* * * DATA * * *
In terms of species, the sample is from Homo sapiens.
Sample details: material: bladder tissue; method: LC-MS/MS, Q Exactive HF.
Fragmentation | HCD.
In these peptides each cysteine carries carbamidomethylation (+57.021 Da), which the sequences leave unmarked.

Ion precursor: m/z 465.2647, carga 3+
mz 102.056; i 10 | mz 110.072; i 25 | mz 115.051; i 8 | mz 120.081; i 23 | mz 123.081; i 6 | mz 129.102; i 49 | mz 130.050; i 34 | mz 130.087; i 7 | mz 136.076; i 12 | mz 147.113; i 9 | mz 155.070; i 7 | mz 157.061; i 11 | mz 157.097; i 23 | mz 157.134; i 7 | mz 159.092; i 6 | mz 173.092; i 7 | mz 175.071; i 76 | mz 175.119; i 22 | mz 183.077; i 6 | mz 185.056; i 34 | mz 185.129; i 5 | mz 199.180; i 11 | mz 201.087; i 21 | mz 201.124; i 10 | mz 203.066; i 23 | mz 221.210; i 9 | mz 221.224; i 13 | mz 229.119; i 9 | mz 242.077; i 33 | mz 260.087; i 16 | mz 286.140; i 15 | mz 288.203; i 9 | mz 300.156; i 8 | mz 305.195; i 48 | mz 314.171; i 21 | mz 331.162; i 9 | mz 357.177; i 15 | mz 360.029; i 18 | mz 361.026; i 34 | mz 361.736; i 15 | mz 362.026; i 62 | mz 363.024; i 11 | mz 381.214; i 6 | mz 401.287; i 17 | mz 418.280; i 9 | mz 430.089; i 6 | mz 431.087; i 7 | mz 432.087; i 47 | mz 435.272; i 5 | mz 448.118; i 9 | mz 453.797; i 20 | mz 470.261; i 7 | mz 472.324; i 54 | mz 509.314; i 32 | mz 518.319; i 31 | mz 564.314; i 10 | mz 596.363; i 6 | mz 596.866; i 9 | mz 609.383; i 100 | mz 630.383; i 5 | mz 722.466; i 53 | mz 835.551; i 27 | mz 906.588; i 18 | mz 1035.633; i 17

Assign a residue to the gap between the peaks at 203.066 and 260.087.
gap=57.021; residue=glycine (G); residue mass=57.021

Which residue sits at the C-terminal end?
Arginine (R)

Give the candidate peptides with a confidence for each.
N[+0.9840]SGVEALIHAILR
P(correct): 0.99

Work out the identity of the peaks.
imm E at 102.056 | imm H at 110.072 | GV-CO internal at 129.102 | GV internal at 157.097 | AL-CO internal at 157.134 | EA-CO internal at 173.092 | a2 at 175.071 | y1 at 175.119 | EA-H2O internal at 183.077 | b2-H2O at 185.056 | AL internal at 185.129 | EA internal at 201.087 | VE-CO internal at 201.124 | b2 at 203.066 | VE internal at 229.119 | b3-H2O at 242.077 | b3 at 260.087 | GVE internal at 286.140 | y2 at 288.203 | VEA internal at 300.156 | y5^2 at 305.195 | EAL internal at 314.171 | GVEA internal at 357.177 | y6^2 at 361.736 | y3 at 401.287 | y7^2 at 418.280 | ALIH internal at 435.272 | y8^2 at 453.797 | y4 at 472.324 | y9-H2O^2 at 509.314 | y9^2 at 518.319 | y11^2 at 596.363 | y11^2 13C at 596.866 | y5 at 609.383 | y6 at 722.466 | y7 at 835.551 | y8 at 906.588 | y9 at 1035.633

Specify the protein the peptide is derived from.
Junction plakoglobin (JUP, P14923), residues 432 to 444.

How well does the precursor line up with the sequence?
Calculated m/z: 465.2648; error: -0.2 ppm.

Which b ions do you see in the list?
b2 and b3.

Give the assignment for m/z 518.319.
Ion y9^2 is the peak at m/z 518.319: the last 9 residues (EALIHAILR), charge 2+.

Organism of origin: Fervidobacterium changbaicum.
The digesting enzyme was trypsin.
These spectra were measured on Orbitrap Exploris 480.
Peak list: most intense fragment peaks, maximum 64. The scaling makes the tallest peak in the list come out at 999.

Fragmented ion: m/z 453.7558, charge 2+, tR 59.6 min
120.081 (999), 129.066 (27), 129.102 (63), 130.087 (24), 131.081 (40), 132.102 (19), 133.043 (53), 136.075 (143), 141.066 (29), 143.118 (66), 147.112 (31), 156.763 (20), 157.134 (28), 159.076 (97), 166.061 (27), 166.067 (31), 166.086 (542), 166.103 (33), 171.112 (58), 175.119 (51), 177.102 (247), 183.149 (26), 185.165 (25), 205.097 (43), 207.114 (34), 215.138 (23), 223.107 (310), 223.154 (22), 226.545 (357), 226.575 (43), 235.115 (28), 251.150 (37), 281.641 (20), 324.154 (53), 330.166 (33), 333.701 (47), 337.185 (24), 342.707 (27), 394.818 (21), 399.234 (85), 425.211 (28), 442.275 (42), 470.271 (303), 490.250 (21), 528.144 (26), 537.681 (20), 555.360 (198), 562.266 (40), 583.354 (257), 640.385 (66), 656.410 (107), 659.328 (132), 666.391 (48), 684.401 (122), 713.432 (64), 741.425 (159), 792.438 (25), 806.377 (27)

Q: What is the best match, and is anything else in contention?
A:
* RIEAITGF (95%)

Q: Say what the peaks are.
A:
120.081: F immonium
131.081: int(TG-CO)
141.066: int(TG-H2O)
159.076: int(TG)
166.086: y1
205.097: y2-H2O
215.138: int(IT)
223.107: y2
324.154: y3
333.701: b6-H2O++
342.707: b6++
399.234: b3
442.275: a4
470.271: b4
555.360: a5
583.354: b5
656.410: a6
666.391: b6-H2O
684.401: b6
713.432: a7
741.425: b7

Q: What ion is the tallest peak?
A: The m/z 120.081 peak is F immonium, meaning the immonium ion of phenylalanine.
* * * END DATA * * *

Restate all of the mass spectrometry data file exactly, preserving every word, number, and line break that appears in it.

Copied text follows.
In terms of species, the sample is from Homo sapiens.
Sample details: material: bladder tissue; method: LC-MS/MS, Q Exactive HF.
Fragmentation | HCD.
In these peptides each cysteine carries carbamidomethylation (+57.021 Da), which the sequences leave unmarked.

Ion precursor: m/z 465.2647, carga 3+
mz 102.056; i 10 | mz 110.072; i 25 | mz 115.051; i 8 | mz 120.081; i 23 | mz 123.081; i 6 | mz 129.102; i 49 | mz 130.050; i 34 | mz 130.087; i 7 | mz 136.076; i 12 | mz 147.113; i 9 | mz 155.070; i 7 | mz 157.061; i 11 | mz 157.097; i 23 | mz 157.134; i 7 | mz 159.092; i 6 | mz 173.092; i 7 | mz 175.071; i 76 | mz 175.119; i 22 | mz 183.077; i 6 | mz 185.056; i 34 | mz 185.129; i 5 | mz 199.180; i 11 | mz 201.087; i 21 | mz 201.124; i 10 | mz 203.066; i 23 | mz 221.210; i 9 | mz 221.224; i 13 | mz 229.119; i 9 | mz 242.077; i 33 | mz 260.087; i 16 | mz 286.140; i 15 | mz 288.203; i 9 | mz 300.156; i 8 | mz 305.195; i 48 | mz 314.171; i 21 | mz 331.162; i 9 | mz 357.177; i 15 | mz 360.029; i 18 | mz 361.026; i 34 | mz 361.736; i 15 | mz 362.026; i 62 | mz 363.024; i 11 | mz 381.214; i 6 | mz 401.287; i 17 | mz 418.280; i 9 | mz 430.089; i 6 | mz 431.087; i 7 | mz 432.087; i 47 | mz 435.272; i 5 | mz 448.118; i 9 | mz 453.797; i 20 | mz 470.261; i 7 | mz 472.324; i 54 | mz 509.314; i 32 | mz 518.319; i 31 | mz 564.314; i 10 | mz 596.363; i 6 | mz 596.866; i 9 | mz 609.383; i 100 | mz 630.383; i 5 | mz 722.466; i 53 | mz 835.551; i 27 | mz 906.588; i 18 | mz 1035.633; i 17

Assign a residue to the gap between the peaks at 203.066 and 260.087.
gap=57.021; residue=glycine (G); residue mass=57.021

Which residue sits at the C-terminal end?
Arginine (R)

Give the candidate peptides with a confidence for each.
N[+0.9840]SGVEALIHAILR
P(correct): 0.99

Work out the identity of the peaks.
imm E at 102.056 | imm H at 110.072 | GV-CO internal at 129.102 | GV internal at 157.097 | AL-CO internal at 157.134 | EA-CO internal at 173.092 | a2 at 175.071 | y1 at 175.119 | EA-H2O internal at 183.077 | b2-H2O at 185.056 | AL internal at 185.129 | EA internal at 201.087 | VE-CO internal at 201.124 | b2 at 203.066 | VE internal at 229.119 | b3-H2O at 242.077 | b3 at 260.087 | GVE internal at 286.140 | y2 at 288.203 | VEA internal at 300.156 | y5^2 at 305.195 | EAL internal at 314.171 | GVEA internal at 357.177 | y6^2 at 361.736 | y3 at 401.287 | y7^2 at 418.280 | ALIH internal at 435.272 | y8^2 at 453.797 | y4 at 472.324 | y9-H2O^2 at 509.314 | y9^2 at 518.319 | y11^2 at 596.363 | y11^2 13C at 596.866 | y5 at 609.383 | y6 at 722.466 | y7 at 835.551 | y8 at 906.588 | y9 at 1035.633

Specify the protein the peptide is derived from.
Junction plakoglobin (JUP, P14923), residues 432 to 444.

How well does the precursor line up with the sequence?
Calculated m/z: 465.2648; error: -0.2 ppm.

Which b ions do you see in the list?
b2 and b3.

Give the assignment for m/z 518.319.
Ion y9^2 is the peak at m/z 518.319: the last 9 residues (EALIHAILR), charge 2+.

Organism of origin: Fervidobacterium changbaicum.
The digesting enzyme was trypsin.
These spectra were measured on Orbitrap Exploris 480.
Peak list: most intense fragment peaks, maximum 64. The scaling makes the tallest peak in the list come out at 999.

Fragmented ion: m/z 453.7558, charge 2+, tR 59.6 min
120.081 (999), 129.066 (27), 129.102 (63), 130.087 (24), 131.081 (40), 132.102 (19), 133.043 (53), 136.075 (143), 141.066 (29), 143.118 (66), 147.112 (31), 156.763 (20), 157.134 (28), 159.076 (97), 166.061 (27), 166.067 (31), 166.086 (542), 166.103 (33), 171.112 (58), 175.119 (51), 177.102 (247), 183.149 (26), 185.165 (25), 205.097 (43), 207.114 (34), 215.138 (23), 223.107 (310), 223.154 (22), 226.545 (357), 226.575 (43), 235.115 (28), 251.150 (37), 281.641 (20), 324.154 (53), 330.166 (33), 333.701 (47), 337.185 (24), 342.707 (27), 394.818 (21), 399.234 (85), 425.211 (28), 442.275 (42), 470.271 (303), 490.250 (21), 528.144 (26), 537.681 (20), 555.360 (198), 562.266 (40), 583.354 (257), 640.385 (66), 656.410 (107), 659.328 (132), 666.391 (48), 684.401 (122), 713.432 (64), 741.425 (159), 792.438 (25), 806.377 (27)

Q: What is the best match, and is anything else in contention?
A:
* RIEAITGF (95%)

Q: Say what the peaks are.
A:
120.081: F immonium
131.081: int(TG-CO)
141.066: int(TG-H2O)
159.076: int(TG)
166.086: y1
205.097: y2-H2O
215.138: int(IT)
223.107: y2
324.154: y3
333.701: b6-H2O++
342.707: b6++
399.234: b3
442.275: a4
470.271: b4
555.360: a5
583.354: b5
656.410: a6
666.391: b6-H2O
684.401: b6
713.432: a7
741.425: b7

Q: What ion is the tallest peak?
A: The m/z 120.081 peak is F immonium, meaning the immonium ion of phenylalanine.